5 This leaves for our consideration only errors apparent upon the record proper. It is urged that this sIioavs three grounds for reversal. It is urged first that the court erred in refusing certain instructions requested by the defendant and in giving other instructions of its OArn motion. But instructions either refused or given are not according to ordinary rule.0» a part of the record proper. This is not denied by counsel, but it is contended that the genera] rule as to refused instructions has been changed in this Territory by C. L. 2997, which provides that “all instructions demanded must be filed and shall bp-come a part of the record" It is contended that the concluding* language of this section makes refused instructions a part of the record without a bill of exceptions, and thus a proper matter for cognizance in this case. A sufficient answer to this is the fact that this court has in terms decided otherwise. In Rogers v. Richards, 8 N. M. 666, it was held that the above quotation from Section 2997 meant simply that demanded instructions became a part of the files of the case but cannot be considered a part of the record proper until they come into a bill of exceptions duly settled. We cannot therefore consider the requests to charge in the absence of a bill of exceptions, and this allegation of error must therefore he held untenable.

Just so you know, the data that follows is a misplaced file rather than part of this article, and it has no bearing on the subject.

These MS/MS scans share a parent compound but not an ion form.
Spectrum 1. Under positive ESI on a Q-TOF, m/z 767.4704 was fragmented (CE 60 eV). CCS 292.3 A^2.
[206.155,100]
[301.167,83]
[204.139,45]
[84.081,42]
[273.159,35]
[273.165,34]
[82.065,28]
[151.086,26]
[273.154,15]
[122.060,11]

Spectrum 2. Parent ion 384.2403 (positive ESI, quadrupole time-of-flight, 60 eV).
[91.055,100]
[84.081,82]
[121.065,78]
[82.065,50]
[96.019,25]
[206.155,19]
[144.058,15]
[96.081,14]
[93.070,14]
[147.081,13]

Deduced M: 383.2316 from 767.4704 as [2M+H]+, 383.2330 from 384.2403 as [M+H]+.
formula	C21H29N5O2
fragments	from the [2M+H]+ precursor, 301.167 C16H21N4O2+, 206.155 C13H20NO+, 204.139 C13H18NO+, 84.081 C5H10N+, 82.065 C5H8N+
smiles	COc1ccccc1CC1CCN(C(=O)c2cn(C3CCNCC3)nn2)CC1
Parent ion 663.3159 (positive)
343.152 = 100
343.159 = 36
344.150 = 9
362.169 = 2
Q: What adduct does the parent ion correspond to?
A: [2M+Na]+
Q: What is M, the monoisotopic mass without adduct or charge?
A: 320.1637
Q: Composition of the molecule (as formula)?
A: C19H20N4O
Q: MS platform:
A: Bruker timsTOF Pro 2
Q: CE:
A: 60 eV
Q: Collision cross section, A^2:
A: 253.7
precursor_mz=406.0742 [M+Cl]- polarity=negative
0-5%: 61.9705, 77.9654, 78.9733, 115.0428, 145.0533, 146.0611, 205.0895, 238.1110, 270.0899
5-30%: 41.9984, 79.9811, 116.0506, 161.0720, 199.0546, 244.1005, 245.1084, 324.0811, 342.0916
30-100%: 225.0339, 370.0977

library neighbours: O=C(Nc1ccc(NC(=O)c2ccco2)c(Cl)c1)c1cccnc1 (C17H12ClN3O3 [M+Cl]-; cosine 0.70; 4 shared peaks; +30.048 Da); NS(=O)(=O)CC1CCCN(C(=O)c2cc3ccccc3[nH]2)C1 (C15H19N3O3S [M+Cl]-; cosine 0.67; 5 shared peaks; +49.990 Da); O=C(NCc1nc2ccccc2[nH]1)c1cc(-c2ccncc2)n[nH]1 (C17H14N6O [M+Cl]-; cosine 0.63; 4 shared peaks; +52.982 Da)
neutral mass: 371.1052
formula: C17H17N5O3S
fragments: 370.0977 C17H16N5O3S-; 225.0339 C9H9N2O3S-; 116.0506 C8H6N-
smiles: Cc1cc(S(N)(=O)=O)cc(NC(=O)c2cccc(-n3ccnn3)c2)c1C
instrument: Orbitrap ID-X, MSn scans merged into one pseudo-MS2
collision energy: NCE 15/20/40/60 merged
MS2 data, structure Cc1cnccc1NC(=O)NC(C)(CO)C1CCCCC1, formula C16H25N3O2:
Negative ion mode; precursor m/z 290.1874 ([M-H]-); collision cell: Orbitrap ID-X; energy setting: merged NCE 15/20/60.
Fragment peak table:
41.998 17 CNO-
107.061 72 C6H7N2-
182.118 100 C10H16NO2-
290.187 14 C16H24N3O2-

It is further urged that the instructions given by the *203court — some of them 'alleged to be erroneous — are before us for review by virtue of the Act of 1907, (Chap. 57,. Sec. 22) passed since the original hearing of the case. This Act provides that “all papers regularly filed in a cause with the clerk of the District Court shall be considered a part of the record proper.” But even assuming the Act of 1907 to be applicable,, we are unable to hold that the instructions are properly before us. What purport to be these are contained only in an irregularly settled bill of exceptions, one which we have held must be stricken out. These alleged instructions are not verified by the clerk in any proper manner and are not shown even to have been filed in the clerk’s office below so as to bring them within the letter of the Act of 1907. Further, no certificate of the clerk or judge' establishes that they were ever properly excepted to. For these reasons we cannot consider them.

It is urged in the second place that the record proper shows error in that it does not appear that the defendant was present at the time of sentence. A supplemental transcript certified to this court, however, pursuant to the practice sanctioned in Borrego v. Territory, 8 N. M. '488, shows that the defendant was present at time of sentence; so that this ground of appeal is not sustained by the record.

6 The third assignment of error is upon the ground that the record does not show that before sentence the defendant was interrogated as to whether he had anything to say in his behalf. The absence of the allocutus we do not, however, consider error in a case of this character. While such is necessary in capital cases (Territory v. Herrera, 11 N. M. 129), it is not in other felonies, (Jones v. State, 51 Miss. 718; State v. Ball, 27 Mo. 324; Bressler v. People, 117 Ill. 444; Harris v. People, 130 Ill. 457; Dodge v. State, 24 N. J. L. 464; 1 Bish. New Or. Pro. 1293; 19 En. P. & Pr. 455, 458).

Finding no error in the case so far as it is properly before us, the judgment is accordingly affirmed.'

Associate Justices Cooley and Mecbem not having-heard the arguments took no part in this decision.